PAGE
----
A large international study suggests that some people's genes make them more susceptible to lung cancer, which kills Kentuckians at the highest rate in the nation.

The research, published online last week in the respected journal Nature Genetics, came out of the largest genetic study of lung cancer ever conducted. It involved a team from 18 countries, including the United States, and was organized in part by the International Agency for Research on Cancer in Lyon, France.

The study examined genetic variations in 15,000 people -- 6,000 with lung cancer and 9,000 without -- and estimated that two such variations may increase lifetime lung cancer risk by as much as 60 percent.

While doctors say smoking is still the main culprit for lung cancer, researchers said the new findings may help explain why some lifelong smokers don't get lung cancer and some non-smokers do. Both smokers and non-smokers with the genetic variation appear to face increased risk.

"These results give us a better understanding of the disease," said Dr. Paul Brennan, head of the research group at the international cancer agency.

Noting that "treatments for lung cancer are still very poor," Brennan said the new study "will hopefully lead us to better diagnostic and treatment options."

The study is the latest in a growing body of research on genetic ties to various types of malignancies, including breast, ovarian, colorectal and prostate cancers.

Karen Risinger of La Grange, Ky., a 55-year-old lung cancer survivor with a family history of the disease, said she would love to see doctors develop genetic testing for lung cancer, so it can be detected early and perhaps help people avoid the heartache her family has suffered.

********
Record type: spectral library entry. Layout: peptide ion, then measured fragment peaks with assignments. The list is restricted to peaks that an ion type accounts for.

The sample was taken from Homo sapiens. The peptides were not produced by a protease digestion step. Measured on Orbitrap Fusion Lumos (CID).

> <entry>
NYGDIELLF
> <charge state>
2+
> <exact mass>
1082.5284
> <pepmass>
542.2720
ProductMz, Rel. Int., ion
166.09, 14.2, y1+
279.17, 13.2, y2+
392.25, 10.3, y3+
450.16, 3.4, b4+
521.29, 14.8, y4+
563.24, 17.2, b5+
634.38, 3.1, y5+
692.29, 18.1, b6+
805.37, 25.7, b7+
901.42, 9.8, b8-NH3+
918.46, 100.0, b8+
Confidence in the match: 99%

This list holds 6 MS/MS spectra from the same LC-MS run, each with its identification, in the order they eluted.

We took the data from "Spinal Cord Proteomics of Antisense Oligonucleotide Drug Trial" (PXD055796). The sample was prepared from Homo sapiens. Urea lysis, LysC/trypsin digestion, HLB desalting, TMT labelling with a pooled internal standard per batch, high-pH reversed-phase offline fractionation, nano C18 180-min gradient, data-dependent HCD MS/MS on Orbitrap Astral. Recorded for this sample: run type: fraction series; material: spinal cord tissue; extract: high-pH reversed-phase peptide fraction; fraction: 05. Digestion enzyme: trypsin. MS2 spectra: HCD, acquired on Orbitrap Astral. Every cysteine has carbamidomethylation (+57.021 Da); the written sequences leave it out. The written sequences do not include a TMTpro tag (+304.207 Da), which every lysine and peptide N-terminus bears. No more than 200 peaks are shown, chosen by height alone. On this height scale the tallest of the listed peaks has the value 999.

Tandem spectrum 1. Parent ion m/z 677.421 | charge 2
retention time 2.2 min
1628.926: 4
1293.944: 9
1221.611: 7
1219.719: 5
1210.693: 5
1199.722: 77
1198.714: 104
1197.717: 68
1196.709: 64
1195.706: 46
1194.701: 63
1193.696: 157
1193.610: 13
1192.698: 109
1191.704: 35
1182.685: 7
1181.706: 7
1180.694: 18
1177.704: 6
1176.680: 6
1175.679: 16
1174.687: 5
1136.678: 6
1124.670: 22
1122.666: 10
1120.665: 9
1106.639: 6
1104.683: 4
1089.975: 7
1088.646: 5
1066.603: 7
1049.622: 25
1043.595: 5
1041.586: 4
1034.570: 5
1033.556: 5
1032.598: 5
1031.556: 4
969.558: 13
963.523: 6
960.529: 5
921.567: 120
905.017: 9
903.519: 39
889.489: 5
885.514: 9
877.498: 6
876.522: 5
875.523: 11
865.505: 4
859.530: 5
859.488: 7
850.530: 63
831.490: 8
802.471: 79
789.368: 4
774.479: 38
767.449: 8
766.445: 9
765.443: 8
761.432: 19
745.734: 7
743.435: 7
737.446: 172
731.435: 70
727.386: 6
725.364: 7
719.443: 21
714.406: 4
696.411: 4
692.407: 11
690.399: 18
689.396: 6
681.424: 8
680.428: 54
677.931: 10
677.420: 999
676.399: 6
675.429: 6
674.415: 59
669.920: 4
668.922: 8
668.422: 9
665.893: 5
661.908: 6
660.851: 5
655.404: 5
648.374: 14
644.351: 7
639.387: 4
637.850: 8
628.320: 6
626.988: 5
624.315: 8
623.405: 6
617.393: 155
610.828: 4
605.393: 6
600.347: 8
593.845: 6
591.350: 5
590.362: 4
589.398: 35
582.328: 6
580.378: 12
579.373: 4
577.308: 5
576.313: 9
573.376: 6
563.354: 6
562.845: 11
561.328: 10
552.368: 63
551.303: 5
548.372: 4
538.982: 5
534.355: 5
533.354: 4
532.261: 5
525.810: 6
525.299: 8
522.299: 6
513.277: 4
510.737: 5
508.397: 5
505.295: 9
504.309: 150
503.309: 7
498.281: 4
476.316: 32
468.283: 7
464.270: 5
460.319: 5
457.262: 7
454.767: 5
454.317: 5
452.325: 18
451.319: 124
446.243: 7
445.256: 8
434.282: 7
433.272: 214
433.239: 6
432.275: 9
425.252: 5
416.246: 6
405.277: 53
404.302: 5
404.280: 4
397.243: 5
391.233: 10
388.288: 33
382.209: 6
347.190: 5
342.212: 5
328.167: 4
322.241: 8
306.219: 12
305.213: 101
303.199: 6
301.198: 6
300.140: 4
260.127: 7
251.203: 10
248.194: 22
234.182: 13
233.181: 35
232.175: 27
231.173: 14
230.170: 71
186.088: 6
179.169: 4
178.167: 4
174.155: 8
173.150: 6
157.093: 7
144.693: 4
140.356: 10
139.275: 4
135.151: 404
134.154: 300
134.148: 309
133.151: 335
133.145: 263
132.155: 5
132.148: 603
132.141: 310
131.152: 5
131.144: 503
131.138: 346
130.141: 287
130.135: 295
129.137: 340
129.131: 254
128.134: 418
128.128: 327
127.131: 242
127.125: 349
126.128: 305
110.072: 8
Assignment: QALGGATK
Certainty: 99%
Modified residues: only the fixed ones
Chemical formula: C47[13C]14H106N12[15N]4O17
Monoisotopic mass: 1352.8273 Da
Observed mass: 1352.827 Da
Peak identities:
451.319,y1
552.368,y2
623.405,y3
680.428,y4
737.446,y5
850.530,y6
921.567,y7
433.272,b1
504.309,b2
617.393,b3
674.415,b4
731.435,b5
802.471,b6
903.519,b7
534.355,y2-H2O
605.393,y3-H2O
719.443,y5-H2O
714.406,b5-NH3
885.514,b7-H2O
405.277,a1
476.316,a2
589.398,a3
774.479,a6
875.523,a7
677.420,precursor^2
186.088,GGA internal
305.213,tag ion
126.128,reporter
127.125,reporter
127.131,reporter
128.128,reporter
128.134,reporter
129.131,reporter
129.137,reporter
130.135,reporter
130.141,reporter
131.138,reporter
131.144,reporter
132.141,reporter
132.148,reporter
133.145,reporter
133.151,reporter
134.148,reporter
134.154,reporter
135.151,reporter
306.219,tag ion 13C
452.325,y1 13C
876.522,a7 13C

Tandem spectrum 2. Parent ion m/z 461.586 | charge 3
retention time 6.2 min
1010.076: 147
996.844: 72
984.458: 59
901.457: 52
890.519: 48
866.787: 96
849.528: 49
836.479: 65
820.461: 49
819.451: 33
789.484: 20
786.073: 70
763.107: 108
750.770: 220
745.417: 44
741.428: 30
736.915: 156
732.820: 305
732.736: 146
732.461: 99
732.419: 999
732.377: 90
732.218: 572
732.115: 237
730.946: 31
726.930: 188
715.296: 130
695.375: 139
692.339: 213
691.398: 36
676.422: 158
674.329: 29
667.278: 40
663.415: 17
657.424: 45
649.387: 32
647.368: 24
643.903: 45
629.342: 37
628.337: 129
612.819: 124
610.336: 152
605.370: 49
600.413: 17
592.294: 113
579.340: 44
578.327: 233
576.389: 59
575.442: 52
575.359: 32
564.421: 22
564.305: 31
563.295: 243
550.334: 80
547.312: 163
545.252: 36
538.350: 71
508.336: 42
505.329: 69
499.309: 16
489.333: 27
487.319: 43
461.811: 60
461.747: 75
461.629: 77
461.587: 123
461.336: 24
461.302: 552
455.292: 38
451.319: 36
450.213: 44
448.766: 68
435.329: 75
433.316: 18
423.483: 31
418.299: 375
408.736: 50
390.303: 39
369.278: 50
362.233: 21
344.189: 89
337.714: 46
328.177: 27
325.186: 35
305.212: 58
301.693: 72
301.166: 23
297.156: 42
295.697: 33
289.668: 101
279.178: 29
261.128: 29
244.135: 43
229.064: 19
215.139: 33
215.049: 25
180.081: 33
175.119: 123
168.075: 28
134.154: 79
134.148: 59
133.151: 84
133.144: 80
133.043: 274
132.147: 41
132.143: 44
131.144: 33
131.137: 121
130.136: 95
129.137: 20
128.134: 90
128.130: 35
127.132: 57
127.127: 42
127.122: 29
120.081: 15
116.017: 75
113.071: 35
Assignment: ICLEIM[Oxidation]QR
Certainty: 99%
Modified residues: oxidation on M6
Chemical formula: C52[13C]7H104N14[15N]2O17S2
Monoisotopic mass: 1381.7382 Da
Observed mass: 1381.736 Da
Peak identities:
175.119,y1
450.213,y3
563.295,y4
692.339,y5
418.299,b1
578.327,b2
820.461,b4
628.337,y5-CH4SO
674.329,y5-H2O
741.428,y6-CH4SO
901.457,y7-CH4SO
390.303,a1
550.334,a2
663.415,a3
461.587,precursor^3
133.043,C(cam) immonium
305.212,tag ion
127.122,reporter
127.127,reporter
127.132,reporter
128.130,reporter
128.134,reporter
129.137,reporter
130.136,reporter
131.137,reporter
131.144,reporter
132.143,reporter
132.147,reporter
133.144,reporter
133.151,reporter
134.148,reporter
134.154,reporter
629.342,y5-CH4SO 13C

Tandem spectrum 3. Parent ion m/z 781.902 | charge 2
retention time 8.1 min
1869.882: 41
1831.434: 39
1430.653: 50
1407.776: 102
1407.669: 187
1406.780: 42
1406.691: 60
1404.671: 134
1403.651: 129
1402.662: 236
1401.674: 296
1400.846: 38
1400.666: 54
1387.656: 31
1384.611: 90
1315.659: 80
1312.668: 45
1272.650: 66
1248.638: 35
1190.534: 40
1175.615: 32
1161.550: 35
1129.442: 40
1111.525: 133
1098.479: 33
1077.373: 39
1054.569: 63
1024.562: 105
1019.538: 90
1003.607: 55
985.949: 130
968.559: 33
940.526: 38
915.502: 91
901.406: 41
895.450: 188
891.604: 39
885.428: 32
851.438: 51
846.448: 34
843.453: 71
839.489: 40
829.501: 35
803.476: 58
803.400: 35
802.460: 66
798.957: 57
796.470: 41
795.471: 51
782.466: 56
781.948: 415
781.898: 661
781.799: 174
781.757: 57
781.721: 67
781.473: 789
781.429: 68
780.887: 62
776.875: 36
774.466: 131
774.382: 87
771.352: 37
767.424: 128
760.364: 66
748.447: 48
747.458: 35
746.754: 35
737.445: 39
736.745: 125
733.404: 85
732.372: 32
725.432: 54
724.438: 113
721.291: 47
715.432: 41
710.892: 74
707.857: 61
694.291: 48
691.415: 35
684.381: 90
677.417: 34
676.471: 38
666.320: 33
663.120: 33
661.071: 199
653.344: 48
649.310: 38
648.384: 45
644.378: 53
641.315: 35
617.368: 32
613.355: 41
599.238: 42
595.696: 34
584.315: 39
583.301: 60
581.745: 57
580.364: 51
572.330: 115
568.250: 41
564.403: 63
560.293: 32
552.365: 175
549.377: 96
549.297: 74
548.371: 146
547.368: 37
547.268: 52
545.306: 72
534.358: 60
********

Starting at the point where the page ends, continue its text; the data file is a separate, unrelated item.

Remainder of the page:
Risinger -- who recalls watching her father, a smoker, die of the disease in 1986 at the age of 54 -- was diagnosed six years ago and underwent surgery to remove the top lobe of her right lung.

"Thank God I lived. I have not touched a cigarette since my surgery," said Risinger, a former pack-a-day smoker. Now, she worries about her children, "especially my son, because he is a smoker."

Dr. Goetz Kloecker, director of thoracic oncology at the University of Louisville's James Graham Brown Cancer Center and who was not part of the study, said he hopes the genetic research doesn't obscure the fact that smoking, and to a lesser extent, environmental factors such as radon and secondhand smoke, are the biggest causes of lung cancer.

According to the U.S. Centers for Disease Control and Prevention, smokers are 10 to 20 times more likely to get lung cancer or die from it than people who do not smoke.

"The majority of lung cancer -- 90 percent -- is in one way or the other a result of smoking. ... Smoking is risk No. 1," he said. "If someone smokes and has this gene, it's double jeopardy."

Low survival rate

Lung cancer is by far the biggest cancer killer in America, responsible for almost 162,000 deaths annually -- more than colon, breast and prostate cancers combined.

The disease takes years to develop and is often discovered in its late stages. Despite surgery, chemotherapy and radiation treatments, the five-year survival rate is only about 15 percent.